History In The Headlines

Uncovering the Mysteries of the Bog Bodies

By Sarah Pruitt
Since the late 19th century, hundreds of mummified corpses dating back as many as 10,000 years have been discovered in the wetlands of northern Europe. Scientists have long studied these so-called “bog bodies” in the hopes of learning more about who they were and how they died. Recent analysis of two of Denmark’s most well known bog bodies has yielded a surprising new conclusion: Both women traveled long distances before their deaths, indicating they may have been outsiders in the places and societies in which they died.
Body of Huldremose Woman

Body of Huldremose Woman

In Denmark alone, more than 500 bodies and skeletons were buried in the peat bogs between 800 B.C. and A.D. 200. Thanks to lack of oxygen and the anti-microbial properties of peat moss, their mummified corpses have been extraordinarily well preserved, including discernible facial features, fingerprints, hair, nails and other traits.

As Iron Age Europeans left no written records about their customs or their religious rituals, researchers can only speculate as to why the bodies were buried in the bogs instead of cremated, which was the general practice at the time. Because many of the bog bodies bear signs of gruesome violence, such as slashed throats, one long-standing theory is that they may have been human sacrifices. One relatively contemporary account that supports this theory belonged to the Roman historian Tacitus, who recorded the accounts of Romans who traveled to Northern Europe to trade goods in the first century A.D. He wrote that the northern tribes they interacted with practiced human sacrifice, lowering criminals, deserters and other “unnaturally immoral” people into “filthy swamps.”

As reported in National Geographic, more recent research has opened a new and fascinating window onto the mystery of the bog bodies. While many of the bodies were found without clothing on, supporting the idea that they were simple commoners, the 2,300-year-old Huldremose Woman (discovered in 1879) wore a skirt and scarf made of sheep’s wool, as well as two leather capes. When Karin Margarita Frei and her colleagues at the National Museum of Denmark examined the body under microscopes, they discovered tiny plant fibers stuck to the skin. These remnants of ancient undergarments–likely made of flax– were in turn analyzed. By tracing the isotopes in strontium, a chemical element in the flax fibers, researchers found that the plant likely originated in a terrain geologically older than that of Denmark–someplace more similar to northern Scandinavia, such as Norway and Sweden. They also traced isotopes in the strontium in Huldremose Woman’s skin to outside Denmark, supporting the hypothesis that she traveled before she died. “At first we thought this must be a witch–now we think she’s a very fine lady with expensive jewelry and expensive clothes and underwear,” Frei explained.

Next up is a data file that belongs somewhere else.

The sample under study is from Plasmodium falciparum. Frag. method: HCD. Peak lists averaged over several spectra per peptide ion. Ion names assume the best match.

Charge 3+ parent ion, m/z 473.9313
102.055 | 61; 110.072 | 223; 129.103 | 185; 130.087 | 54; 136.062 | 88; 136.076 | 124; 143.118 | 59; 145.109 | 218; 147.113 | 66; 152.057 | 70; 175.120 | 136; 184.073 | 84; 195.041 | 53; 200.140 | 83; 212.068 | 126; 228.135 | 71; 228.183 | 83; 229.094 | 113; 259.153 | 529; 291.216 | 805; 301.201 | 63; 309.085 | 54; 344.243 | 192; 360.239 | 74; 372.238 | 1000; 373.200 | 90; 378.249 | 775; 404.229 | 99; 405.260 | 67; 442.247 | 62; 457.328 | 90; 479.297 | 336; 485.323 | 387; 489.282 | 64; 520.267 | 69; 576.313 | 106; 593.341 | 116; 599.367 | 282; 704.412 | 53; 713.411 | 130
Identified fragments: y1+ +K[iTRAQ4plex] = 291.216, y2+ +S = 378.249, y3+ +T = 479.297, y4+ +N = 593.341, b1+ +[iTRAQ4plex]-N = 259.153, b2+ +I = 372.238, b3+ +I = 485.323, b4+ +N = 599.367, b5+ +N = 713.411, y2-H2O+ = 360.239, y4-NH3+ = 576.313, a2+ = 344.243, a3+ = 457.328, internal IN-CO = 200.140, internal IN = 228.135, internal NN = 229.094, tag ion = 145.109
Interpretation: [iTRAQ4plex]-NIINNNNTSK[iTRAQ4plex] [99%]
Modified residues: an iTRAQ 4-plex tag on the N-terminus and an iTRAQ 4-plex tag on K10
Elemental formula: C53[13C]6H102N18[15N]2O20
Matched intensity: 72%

This research (published in 2009) has now been bolstered by a brand new analysis of Haraldskær Woman. Found in 1835, the mummified corpse was one of the first bog bodies scientists studied. It was originally thought to belong to the Norwegian Queen Gunhild (though this was later disproved), and is now housed at the Vejle Museum in Denmark. With new developments in strontium isotope tracing technology, scientists have now analyzed the 20-inch (50-centimeter) long locks of hair preserved on the skull of Haraldskær Woman, and their as-yet-unpublished findings show that she, like Huldremose Woman, lived somewhere else before her death.

The new findings appear to support the hypothesis that, rather than criminals, slaves or commoners, the bog bodies may have been people singled out as important in their villages. Heather Gill-Frerking, a mummy researcher for the Florida-based museum-exhibit company American Exhibitions, has long argued that the bog bodies were “geographic outsiders,” who may not have been cremated because they hadn’t been assimilated into local customs. Gill-Frerking also suggests that some may have perished due to natural causes, rather than ritual sacrifice.

Niels Lynnerup of the University of Copenhagen, says the fact that some of the bog bodies traveled before their deaths does not rule out the ritual sacrifice theory, but adds a layer of complexity to the discussion. Lynnerup argues that it’s possible that the bog bodies could have been hostages from raiding parties chosen for sacrifice, or that–as was the case for some human sacrifices in the Inca culture–they could have gone willingly into the bog, as it was an honor to be chosen to sacrifice oneself to the gods. In any case, he says, “Having the additional information that at least one of them was not local is terribly important, and [it] will be highly interesting to see if this pattern goes on.”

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Categories: Denmark, Early Humans, Iron Age